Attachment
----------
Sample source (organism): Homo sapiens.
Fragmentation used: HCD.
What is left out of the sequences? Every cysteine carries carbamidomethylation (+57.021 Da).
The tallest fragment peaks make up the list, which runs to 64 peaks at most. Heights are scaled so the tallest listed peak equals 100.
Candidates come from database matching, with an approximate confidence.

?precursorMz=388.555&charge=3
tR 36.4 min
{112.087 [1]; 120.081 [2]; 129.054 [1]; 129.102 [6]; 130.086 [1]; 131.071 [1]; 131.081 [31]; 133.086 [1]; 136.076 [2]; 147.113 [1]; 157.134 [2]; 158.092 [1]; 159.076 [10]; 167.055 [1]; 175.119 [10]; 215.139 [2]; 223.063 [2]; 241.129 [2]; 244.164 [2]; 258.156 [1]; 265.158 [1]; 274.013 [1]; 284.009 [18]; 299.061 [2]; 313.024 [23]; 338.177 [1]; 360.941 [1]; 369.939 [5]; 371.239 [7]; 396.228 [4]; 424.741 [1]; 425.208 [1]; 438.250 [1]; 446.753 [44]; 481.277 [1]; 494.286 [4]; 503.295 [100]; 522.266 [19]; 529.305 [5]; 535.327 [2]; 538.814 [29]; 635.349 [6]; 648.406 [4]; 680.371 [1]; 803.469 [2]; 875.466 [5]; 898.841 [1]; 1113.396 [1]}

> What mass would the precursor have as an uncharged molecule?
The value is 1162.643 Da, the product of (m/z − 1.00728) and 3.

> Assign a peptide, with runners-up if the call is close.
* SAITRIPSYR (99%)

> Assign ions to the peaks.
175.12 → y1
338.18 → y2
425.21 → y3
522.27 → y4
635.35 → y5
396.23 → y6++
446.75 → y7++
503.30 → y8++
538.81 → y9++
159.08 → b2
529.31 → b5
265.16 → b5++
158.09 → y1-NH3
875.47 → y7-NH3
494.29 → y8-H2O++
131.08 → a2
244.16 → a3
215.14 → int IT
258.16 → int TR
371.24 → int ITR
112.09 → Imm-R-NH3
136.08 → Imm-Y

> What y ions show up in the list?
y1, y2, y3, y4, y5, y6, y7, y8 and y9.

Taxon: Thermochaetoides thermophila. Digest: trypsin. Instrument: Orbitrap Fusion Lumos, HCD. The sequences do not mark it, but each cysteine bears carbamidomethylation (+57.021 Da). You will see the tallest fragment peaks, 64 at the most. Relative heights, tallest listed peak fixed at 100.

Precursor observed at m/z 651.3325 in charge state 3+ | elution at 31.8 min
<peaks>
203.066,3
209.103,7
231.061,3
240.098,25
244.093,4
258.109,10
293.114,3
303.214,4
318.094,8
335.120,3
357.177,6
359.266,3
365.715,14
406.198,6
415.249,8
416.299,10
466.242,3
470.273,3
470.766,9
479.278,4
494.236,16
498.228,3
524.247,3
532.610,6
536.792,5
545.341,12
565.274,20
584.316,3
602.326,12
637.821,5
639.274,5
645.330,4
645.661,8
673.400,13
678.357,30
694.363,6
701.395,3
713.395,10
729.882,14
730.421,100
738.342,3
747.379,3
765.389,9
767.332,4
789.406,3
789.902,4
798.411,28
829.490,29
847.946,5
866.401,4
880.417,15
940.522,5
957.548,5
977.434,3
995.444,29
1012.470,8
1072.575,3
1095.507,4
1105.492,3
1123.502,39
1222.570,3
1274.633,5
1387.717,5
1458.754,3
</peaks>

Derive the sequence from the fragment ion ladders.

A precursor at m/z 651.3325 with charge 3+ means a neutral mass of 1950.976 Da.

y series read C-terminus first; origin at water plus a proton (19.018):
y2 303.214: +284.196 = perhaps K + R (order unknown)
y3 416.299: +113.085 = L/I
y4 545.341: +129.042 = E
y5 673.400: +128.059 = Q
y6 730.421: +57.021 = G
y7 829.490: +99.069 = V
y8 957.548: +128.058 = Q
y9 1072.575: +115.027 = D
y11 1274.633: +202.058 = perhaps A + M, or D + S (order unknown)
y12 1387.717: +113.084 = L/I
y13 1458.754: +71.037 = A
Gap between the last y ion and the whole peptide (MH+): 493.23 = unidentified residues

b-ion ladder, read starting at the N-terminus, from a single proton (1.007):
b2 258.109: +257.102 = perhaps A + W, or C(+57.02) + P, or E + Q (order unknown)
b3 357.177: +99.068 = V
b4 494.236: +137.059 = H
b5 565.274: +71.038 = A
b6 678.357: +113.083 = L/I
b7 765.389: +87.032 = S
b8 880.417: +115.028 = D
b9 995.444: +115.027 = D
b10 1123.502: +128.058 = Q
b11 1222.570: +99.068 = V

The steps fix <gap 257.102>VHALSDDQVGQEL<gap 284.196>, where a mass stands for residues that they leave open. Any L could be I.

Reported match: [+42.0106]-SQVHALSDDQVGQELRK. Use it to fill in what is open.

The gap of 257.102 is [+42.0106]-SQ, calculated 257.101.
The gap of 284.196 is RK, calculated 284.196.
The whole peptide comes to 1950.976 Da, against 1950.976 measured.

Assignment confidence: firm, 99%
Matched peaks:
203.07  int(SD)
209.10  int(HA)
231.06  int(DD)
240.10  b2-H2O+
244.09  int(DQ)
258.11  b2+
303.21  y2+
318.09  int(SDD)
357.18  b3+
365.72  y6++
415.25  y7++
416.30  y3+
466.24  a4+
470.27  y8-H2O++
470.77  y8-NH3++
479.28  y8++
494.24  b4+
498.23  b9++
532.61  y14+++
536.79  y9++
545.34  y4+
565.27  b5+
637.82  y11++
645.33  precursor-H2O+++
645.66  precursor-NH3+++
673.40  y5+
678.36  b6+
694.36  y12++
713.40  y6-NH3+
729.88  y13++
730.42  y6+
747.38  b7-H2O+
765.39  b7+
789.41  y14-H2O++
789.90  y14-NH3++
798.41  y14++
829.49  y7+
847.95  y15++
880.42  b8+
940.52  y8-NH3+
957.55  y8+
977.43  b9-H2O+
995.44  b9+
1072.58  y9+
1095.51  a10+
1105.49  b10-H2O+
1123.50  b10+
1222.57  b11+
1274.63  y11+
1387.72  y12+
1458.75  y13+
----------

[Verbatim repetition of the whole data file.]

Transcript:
Sample source (organism): Homo sapiens.
Fragmentation used: HCD.
What is left out of the sequences? Every cysteine carries carbamidomethylation (+57.021 Da).
The tallest fragment peaks make up the list, which runs to 64 peaks at most. Heights are scaled so the tallest listed peak equals 100.
Candidates come from database matching, with an approximate confidence.

?precursorMz=388.555&charge=3
tR 36.4 min
{112.087 [1]; 120.081 [2]; 129.054 [1]; 129.102 [6]; 130.086 [1]; 131.071 [1]; 131.081 [31]; 133.086 [1]; 136.076 [2]; 147.113 [1]; 157.134 [2]; 158.092 [1]; 159.076 [10]; 167.055 [1]; 175.119 [10]; 215.139 [2]; 223.063 [2]; 241.129 [2]; 244.164 [2]; 258.156 [1]; 265.158 [1]; 274.013 [1]; 284.009 [18]; 299.061 [2]; 313.024 [23]; 338.177 [1]; 360.941 [1]; 369.939 [5]; 371.239 [7]; 396.228 [4]; 424.741 [1]; 425.208 [1]; 438.250 [1]; 446.753 [44]; 481.277 [1]; 494.286 [4]; 503.295 [100]; 522.266 [19]; 529.305 [5]; 535.327 [2]; 538.814 [29]; 635.349 [6]; 648.406 [4]; 680.371 [1]; 803.469 [2]; 875.466 [5]; 898.841 [1]; 1113.396 [1]}

> What mass would the precursor have as an uncharged molecule?
The value is 1162.643 Da, the product of (m/z − 1.00728) and 3.

> Assign a peptide, with runners-up if the call is close.
* SAITRIPSYR (99%)

> Assign ions to the peaks.
175.12 → y1
338.18 → y2
425.21 → y3
522.27 → y4
635.35 → y5
396.23 → y6++
446.75 → y7++
503.30 → y8++
538.81 → y9++
159.08 → b2
529.31 → b5
265.16 → b5++
158.09 → y1-NH3
875.47 → y7-NH3
494.29 → y8-H2O++
131.08 → a2
244.16 → a3
215.14 → int IT
258.16 → int TR
371.24 → int ITR
112.09 → Imm-R-NH3
136.08 → Imm-Y

> What y ions show up in the list?
y1, y2, y3, y4, y5, y6, y7, y8 and y9.

Taxon: Thermochaetoides thermophila. Digest: trypsin. Instrument: Orbitrap Fusion Lumos, HCD. The sequences do not mark it, but each cysteine bears carbamidomethylation (+57.021 Da). You will see the tallest fragment peaks, 64 at the most. Relative heights, tallest listed peak fixed at 100.

Precursor observed at m/z 651.3325 in charge state 3+ | elution at 31.8 min
<peaks>
203.066,3
209.103,7
231.061,3
240.098,25
244.093,4
258.109,10
293.114,3
303.214,4
318.094,8
335.120,3
357.177,6
359.266,3
365.715,14
406.198,6
415.249,8
416.299,10
466.242,3
470.273,3
470.766,9
479.278,4
494.236,16
498.228,3
524.247,3
532.610,6
536.792,5
545.341,12
565.274,20
584.316,3
602.326,12
637.821,5
639.274,5
645.330,4
645.661,8
673.400,13
678.357,30
694.363,6
701.395,3
713.395,10
729.882,14
730.421,100
738.342,3
747.379,3
765.389,9
767.332,4
789.406,3
789.902,4
798.411,28
829.490,29
847.946,5
866.401,4
880.417,15
940.522,5
957.548,5
977.434,3
995.444,29
1012.470,8
1072.575,3
1095.507,4
1105.492,3
1123.502,39
1222.570,3
1274.633,5
1387.717,5
1458.754,3
</peaks>

Derive the sequence from the fragment ion ladders.

A precursor at m/z 651.3325 with charge 3+ means a neutral mass of 1950.976 Da.

y series read C-terminus first; origin at water plus a proton (19.018):
y2 303.214: +284.196 = perhaps K + R (order unknown)
y3 416.299: +113.085 = L/I
y4 545.341: +129.042 = E
y5 673.400: +128.059 = Q
y6 730.421: +57.021 = G
y7 829.490: +99.069 = V
y8 957.548: +128.058 = Q
y9 1072.575: +115.027 = D
y11 1274.633: +202.058 = perhaps A + M, or D + S (order unknown)
y12 1387.717: +113.084 = L/I
y13 1458.754: +71.037 = A
Gap between the last y ion and the whole peptide (MH+): 493.23 = unidentified residues

b-ion ladder, read starting at the N-terminus, from a single proton (1.007):
b2 258.109: +257.102 = perhaps A + W, or C(+57.02) + P, or E + Q (order unknown)
b3 357.177: +99.068 = V
b4 494.236: +137.059 = H
b5 565.274: +71.038 = A
b6 678.357: +113.083 = L/I
b7 765.389: +87.032 = S
b8 880.417: +115.028 = D
b9 995.444: +115.027 = D
b10 1123.502: +128.058 = Q
b11 1222.570: +99.068 = V

The steps fix <gap 257.102>VHALSDDQVGQEL<gap 284.196>, where a mass stands for residues that they leave open. Any L could be I.

Reported match: [+42.0106]-SQVHALSDDQVGQELRK. Use it to fill in what is open.

The gap of 257.102 is [+42.0106]-SQ, calculated 257.101.
The gap of 284.196 is RK, calculated 284.196.
The whole peptide comes to 1950.976 Da, against 1950.976 measured.

Assignment confidence: firm, 99%
Matched peaks:
203.07  int(SD)
209.10  int(HA)
231.06  int(DD)
240.10  b2-H2O+
244.09  int(DQ)
258.11  b2+
303.21  y2+
318.09  int(SDD)
357.18  b3+
365.72  y6++
415.25  y7++
416.30  y3+
466.24  a4+
470.27  y8-H2O++
470.77  y8-NH3++
479.28  y8++
494.24  b4+
498.23  b9++
532.61  y14+++
536.79  y9++
545.34  y4+
565.27  b5+
637.82  y11++
645.33  precursor-H2O+++
645.66  precursor-NH3+++
673.40  y5+
678.36  b6+
694.36  y12++
713.40  y6-NH3+
729.88  y13++
730.42  y6+
747.38  b7-H2O+
765.39  b7+
789.41  y14-H2O++
789.90  y14-NH3++
798.41  y14++
829.49  y7+
847.95  y15++
880.42  b8+
940.52  y8-NH3+
957.55  y8+
977.43  b9-H2O+
995.44  b9+
1072.58  y9+
1095.51  a10+
1105.49  b10-H2O+
1123.50  b10+
1222.57  b11+
1274.63  y11+
1387.72  y12+
1458.75  y13+